Best made a few hours ahead.

Remoulade Sauce
  • 1¼ c. mayonnaise
  • ¼ c. mustard (Creole mustard if possible)
  • 1 tbsp. sweet paprika
  • 1 to 2 tsp. Cajun or Creole seasoning
  • 2 tsp. prepared horseradish
  • 1 tsp. pickle juice (dill or sweet, your preference)
  • 1 tsp. hot sauce
  • 1 clove garlic, minced
  1. Mix all the ingredients together in a medium bowl. Keep refrigerated.
  2. Makes about 1½ cups.
Best made a few hours ahead.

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Artisan Bread with Herbed Oil Dip



I hope you aren’t expecting a Valentine’s Day themed recipe!  I have worked on several recipes but they just weren’t recipes that I wanted to post so this year I will not be posting a Valentine’s Day recipe.  If you are looking for a Valentine’s Day treat check out this post from February 2014.

Artisan Bread
  • 3 c. lukewarm water (100°F)
  • 1½ T. granulated fast acting yeast (2 packets)
  • 1½ T. kosher salt
  • 6½ c. unsifted, unbleached all-purpose white flour
  1. In a 5-quart plastic bowl/container with lid, add yeast and salt to water. Stir to dissolve. Mix in flour using a wooden spoon. Do not knead. (I ended up mixing with wet hands) Mix just until everything is moist. The dough should be wet and loose. Allow to rise in lidded bowl/container, not airtight. Beverly noted that she punched a small hole in her lid with an ice pick. This allows the gases to escape a little. Allow to rise at room temperature about 2 hours. (I had to leave the house, I allowed my dough to rise about 3 or 4 hours.)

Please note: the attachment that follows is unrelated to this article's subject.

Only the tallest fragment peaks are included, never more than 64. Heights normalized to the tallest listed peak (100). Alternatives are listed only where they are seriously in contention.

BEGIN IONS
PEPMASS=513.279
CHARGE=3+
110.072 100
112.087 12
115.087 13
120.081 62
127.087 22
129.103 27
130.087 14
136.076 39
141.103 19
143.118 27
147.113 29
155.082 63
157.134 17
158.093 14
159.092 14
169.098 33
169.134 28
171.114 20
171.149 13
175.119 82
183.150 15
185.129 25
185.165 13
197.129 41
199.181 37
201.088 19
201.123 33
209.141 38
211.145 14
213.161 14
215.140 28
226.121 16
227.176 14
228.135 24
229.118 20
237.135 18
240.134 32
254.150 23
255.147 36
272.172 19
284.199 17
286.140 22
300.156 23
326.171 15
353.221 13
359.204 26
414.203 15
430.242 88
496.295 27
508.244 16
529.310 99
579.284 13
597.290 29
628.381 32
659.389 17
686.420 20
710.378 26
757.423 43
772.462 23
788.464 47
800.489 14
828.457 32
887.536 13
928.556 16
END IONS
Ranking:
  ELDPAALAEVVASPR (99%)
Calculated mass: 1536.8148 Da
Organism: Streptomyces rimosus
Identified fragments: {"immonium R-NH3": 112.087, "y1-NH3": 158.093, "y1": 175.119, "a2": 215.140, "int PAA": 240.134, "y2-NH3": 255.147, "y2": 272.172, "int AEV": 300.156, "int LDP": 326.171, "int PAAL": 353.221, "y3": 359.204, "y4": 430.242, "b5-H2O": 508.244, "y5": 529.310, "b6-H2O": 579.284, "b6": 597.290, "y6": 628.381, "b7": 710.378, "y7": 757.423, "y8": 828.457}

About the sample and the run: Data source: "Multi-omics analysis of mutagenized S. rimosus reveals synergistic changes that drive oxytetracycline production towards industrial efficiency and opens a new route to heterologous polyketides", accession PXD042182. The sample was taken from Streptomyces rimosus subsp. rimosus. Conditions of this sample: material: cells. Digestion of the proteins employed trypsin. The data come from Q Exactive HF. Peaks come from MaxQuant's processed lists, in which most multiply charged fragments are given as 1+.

2. Place a piece of parchment paper on an unrimmed baking sheet (if you use a rimmed baking sheet, flip it over and use the bottom of the pan). Sprinkle the surface of dough in the container with flour. Pull up and cut off ¼ of the dough using a serrated knife. Gently stretch the surface of the dough around to the bottom on all four sides, rotating the ball as you go. Dust your hands with flour, if needed, to prevent sticking. The top of the dough should be smooth. It doesn't matter how the bottom looks. Place the dough on the parchment paper. Let the loaf rise 30 to 40 minutes, no need to cover.
  3. Preheat a baking stone on middle rack in the oven for at least 20 minutes at 450°F. Place an empty baking pan on the rack below the stone. (If you don't have a stone you can still bake; the bottom just will not be as crisp.)